Assets: Current Assets: Cash

$9,000

 

Contract Receivables

$335,000

 

Costs & Estimated Earnings in Excess of Billings 1

$28,711

 

Total Current Assets

$372,711

$372,711

Property & Equipment:

 

 

Furniture, Fixtures, & Equipment

$6,000

 
Accumulated Depreciation

($1,500)

 

Total Property and Equipment

$4,500

$4,500

Other Assets: Deposits

$750

 

Total Other Assets

$750

$750

Total Assets

 

$377,961

Liabilities and Stockholder's Equity: Liabilities: Accounts Payable

$121,000

 

Accrued Liabilities

$17,000

 

Deferred Income Taxes

$36,000

 

Billings in Excess of Costs and Estimated Earnings1

$5,666

 

Total Liabilities

$179,666

$179,666

Stockholder’s Equity: Common Stock

$1,000

 
Retained Earnings

$197,295

 
Total Stockholder’s Equity

$198,295

$198,295

Total Liabilities and Stockholder’s Equity

 

$377,961

Notes

1 This account should reconcile to the Schedule 3 – Contracts in Progress

Exhibit 6B XYZ Corporation Statement of Income and Retained Earnings December 31, 2002
Contract Revenue Earned 1

$1,439,159

Less Costs of Revenue Earned 1

($1,174,000)

Gross Profit

$265,159

Less General and Administrative Expenses

($199,000)

Income before Income Taxes

$66,159

Less Income Taxes:  
Current Income Taxes

($12,000)

Deferred Income Taxes

($4,000)

Net Income 2

$50,159

Add Beginning Retained Earnings

$147,136

Ending Retained Earnings

$197,295

Exhibit 6C XYZ Corporation Schedule 1 – Earnings from Contracts Year Ended December 31, 2002
Description Revenues Earned Cost of Revenues Gross Profit (Loss)
Contracts Completed during the Year1

$502,000

$361,000

$141,000

Plus Contracts in Progress at Year-End2

$937,159

$813,000

$124,159

Earnings from Contracts

$1,439,159

$1,174,000

$265,159

Notes

1 This amount is from Schedule 2 - Contracts Completed. It represents the amounts of revenue earned and costs incurred during the 2002 tax year.

2 This amount is from Schedule 3 – Contracts in Progress. It represents the amounts of revenue earned and costs incurred during the 2002 tax year.

Exhibit 6D XYZ Corporation Schedule 2 – Contracts Completed Year Ended December 31, 2002
Project Number Construction Project Revenues Earned 1 Cost Of Revenues 1 Gross Profit (Loss) 1 Revenues Earned 2 Cost Of Revenues 2 Gross Profit (Loss) 2 Revenues Earned 3 Cost Of Revenues 3 Gross Profit (Loss) 3
121 John’s Store $312,000 $248,000 $64,000 $193,000 $172,000 $21,000 $119,000 $76,000 $43,000
122 Ron’s Club $267,000 $197,000 $70,000 $178,000 $144,000 $34,000 $89,000 $53,000 $36,000
127 Parking Lot $403,000 $312,000 $91,000 $250,000 $199,000 $51,000 $153,000 $113,000 $40,000
128 Hospital $35,000 $38,000 ($3,000) 0 0 0 $35,000 $38,000 ($3,000)
130 Office Building $106,000 $81,000 $25,000 0 0 0 $106,000 $81,000 $25,000
Totals $1,123,000 $876,000 $247,000 $621,000 $515,000 $106,000 $502,000 $361,000 $141,000

Notes

1 Contract Totals for Revenues Earned, Cost of Revenues and Gross Profit (Loss) would be used for the tax return if on the Completed Contract Method.

2 Before January 1, 2002

3 Year Ended December 31, 2002

Exhibit 6E XYZ Corporation Schedule 3 – Contracts in Process Year Ended December 31, 2002
# Revenues Estimated Gross Profit (Loss) Revenues Earned 1 Cost of Revenues 1 Gross Profit (Loss) 1 Billed to Date 1 Estimated Cost to Complete 1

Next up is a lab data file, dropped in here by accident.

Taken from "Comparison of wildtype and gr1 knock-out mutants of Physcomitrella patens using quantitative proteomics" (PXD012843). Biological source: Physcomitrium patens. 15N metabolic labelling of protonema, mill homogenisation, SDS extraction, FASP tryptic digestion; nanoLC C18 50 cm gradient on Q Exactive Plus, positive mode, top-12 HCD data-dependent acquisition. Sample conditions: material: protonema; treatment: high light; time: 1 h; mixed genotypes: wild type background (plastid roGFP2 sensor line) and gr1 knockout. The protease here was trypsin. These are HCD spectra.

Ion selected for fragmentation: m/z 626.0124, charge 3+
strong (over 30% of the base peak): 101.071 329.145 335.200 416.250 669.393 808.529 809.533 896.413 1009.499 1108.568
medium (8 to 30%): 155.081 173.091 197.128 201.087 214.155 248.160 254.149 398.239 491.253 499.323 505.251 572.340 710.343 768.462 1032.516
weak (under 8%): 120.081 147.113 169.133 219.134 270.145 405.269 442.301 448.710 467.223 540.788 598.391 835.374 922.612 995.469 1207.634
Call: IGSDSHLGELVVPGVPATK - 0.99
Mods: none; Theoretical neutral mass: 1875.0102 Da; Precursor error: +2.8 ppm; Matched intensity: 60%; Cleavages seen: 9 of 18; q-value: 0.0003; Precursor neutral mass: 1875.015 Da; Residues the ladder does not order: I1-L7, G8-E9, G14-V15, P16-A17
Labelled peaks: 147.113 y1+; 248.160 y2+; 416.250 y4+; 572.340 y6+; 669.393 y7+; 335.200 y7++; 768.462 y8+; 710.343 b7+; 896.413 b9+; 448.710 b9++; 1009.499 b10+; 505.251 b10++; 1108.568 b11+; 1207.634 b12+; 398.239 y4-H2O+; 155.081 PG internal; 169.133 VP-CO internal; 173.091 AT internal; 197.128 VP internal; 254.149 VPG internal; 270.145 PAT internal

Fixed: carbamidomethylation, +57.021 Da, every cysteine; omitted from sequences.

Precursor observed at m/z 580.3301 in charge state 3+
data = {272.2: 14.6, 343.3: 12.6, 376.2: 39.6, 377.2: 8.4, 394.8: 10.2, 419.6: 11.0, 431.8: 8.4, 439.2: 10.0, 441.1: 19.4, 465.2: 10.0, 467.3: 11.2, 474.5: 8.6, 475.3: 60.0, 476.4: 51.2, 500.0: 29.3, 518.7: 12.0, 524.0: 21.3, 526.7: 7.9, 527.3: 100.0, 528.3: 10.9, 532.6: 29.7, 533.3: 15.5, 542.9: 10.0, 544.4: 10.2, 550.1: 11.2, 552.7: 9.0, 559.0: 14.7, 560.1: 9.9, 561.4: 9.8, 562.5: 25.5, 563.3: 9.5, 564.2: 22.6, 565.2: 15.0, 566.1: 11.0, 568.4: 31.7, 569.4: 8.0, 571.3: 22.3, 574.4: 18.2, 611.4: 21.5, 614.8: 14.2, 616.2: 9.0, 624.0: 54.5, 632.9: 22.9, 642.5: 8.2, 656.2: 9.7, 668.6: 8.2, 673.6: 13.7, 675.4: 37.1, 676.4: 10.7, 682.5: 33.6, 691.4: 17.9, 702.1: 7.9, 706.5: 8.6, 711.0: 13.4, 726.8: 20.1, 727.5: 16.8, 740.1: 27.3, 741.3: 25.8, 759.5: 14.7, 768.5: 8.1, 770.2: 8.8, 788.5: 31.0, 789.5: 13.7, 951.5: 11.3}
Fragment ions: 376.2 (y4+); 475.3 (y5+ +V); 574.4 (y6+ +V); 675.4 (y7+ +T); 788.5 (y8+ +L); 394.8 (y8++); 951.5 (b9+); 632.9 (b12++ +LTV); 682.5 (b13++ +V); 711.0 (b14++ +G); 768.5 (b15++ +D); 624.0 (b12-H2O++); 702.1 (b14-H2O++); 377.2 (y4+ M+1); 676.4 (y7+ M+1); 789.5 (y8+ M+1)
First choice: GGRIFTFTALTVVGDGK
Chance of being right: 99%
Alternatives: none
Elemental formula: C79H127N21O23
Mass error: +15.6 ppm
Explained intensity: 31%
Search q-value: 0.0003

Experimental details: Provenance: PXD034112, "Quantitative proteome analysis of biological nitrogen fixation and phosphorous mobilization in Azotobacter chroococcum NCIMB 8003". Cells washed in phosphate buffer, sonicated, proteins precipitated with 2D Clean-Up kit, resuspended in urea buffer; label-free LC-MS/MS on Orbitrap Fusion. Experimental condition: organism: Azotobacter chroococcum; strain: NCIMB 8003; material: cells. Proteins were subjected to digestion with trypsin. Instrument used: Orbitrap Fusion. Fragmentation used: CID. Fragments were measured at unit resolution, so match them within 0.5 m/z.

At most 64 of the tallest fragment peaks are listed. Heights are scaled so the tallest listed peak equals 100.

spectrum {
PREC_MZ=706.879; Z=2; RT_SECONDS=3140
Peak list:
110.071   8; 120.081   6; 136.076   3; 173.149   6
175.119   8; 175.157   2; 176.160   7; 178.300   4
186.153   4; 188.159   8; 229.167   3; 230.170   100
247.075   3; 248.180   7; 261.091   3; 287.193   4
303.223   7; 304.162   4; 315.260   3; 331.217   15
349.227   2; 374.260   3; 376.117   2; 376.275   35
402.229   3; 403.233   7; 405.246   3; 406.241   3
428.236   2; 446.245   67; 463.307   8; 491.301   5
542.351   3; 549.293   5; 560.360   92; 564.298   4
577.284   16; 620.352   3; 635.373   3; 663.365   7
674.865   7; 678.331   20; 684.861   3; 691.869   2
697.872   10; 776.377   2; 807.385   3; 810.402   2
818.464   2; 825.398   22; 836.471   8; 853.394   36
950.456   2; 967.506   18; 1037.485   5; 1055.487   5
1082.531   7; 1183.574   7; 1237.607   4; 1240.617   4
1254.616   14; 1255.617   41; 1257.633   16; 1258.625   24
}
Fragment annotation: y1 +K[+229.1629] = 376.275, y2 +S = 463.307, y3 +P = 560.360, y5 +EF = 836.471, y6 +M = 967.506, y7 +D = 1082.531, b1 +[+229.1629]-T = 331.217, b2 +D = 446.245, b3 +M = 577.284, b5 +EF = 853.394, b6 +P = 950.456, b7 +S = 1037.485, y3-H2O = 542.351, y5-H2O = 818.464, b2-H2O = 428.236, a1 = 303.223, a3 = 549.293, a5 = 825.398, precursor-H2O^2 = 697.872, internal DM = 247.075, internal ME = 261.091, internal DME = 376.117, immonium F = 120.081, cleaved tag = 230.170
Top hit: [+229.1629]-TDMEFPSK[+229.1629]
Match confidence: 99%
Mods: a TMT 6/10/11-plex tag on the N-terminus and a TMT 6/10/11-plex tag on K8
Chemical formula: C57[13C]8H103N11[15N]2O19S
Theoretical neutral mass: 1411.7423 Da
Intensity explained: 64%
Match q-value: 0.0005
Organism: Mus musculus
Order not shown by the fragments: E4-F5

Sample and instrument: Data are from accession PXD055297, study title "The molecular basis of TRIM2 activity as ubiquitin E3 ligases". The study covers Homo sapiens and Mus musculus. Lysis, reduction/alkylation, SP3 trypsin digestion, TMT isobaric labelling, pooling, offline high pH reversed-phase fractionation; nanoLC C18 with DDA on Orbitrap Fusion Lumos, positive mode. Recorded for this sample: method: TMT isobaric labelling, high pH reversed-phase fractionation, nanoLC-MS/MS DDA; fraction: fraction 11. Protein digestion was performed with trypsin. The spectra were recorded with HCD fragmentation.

119 1,275,000 210,000 1,228,310 1,026,000 202,310 1,225,000 39,000
120 211,000 (10,000) 107,887 113,000 (5,113) 106,000 108,000
123 53,000 15,000 43,237 31,000 12,237 46,000 7,000
124 258,000 50,000 129,000 104,000 25,000 117,000 104,000
125 218,000 40,000 79,607 65,000 14,607 74,000 113,000
126 85,000 13,000 47,222 40,000 7,222 43,000 32,000
129 220,000 42,000 181,685 147,000 34,685 180,000 31,000
131 160,000 38,000 28,852 22,000 6,852 30,000 100,000
133 152,000 1,000 37,245 37,000 245 39,000 114,000
  2,632,000 399,000 1,883,045 1,585,000 298,045 1,860,000 648,000

Notes

1 Amounts are from inception of the contract to December 31, 2002.

Exhibit 6E XYZ Corporation Schedule 3 – Contracts in Process Year Ended December 31, 2002 (continued)
# Revenues Estimated Gross Profit (Loss) Revenues Earned 2 Cost of Revenues 2 Gross Profit (Loss) 2 Cost and Estimated Earnings in Excess of Billings 3 Billings in Excess of Costs and Estimated Earnings 3 Revenues Earned 4 Cost of Revenues 4 Gross Profit (Loss) 4 Percentage Complete 4
119 1,275,000 210,000 1,049,000 880,000 169,000 3,310 0 179,310 146,000 33,310 96.34%
120 211,000 (10,000) 0 0 0 1,887 0 211,000 221,000 (10,000) 51.13%
123 53,000 15,000 0 0 0 0 2,763 43,237 31,000 12,237 81.58%
124 258,000 50,000 0 0 0 12,000 0 129,000 104,000 25,000 50.00%
125 218,000 40,000 0 0 0 5,607 0 79,607 65,000 14,607 36.52%
126 85,000 13,000 0 0 0 4,222 0 47,222 40,000 7,222 55.56%
129 220,000 42,000 0 0 0 1,685 0 181,685 147,000 34,685 82.58%
131 160,000 38,000 0 0 0 0 1,148 28,852 22,000 6,852 18.03%
133 152,000 1,000 0 0 0 0 1,755 37,245 37,000 245 24.50%
  2,632,000 399,000 1,049,000 880,000 169,000 28,711 5,666 937,159 813,000 124,159  

Notes

2 Amounts are from before January 1, 2002.

3 Amounts are at December 31, 2002 (Balance Sheet Accounts).

4 Amounts are for the Year Ended December 31, 2002.

Audit Considerations:

  1. Job # 120 has a total estimated loss of (10,000) – the full loss is being reported for financial purposes. However, the job is only 51.13% complete. Thus, there should be a Schedule M-1 adjustment from book to tax.
  2. Where is Job # 132? – Not located on this schedule or the completed contract schedule.
  3. Job # 133 has an unusually low gross profit compared to other jobs. Why?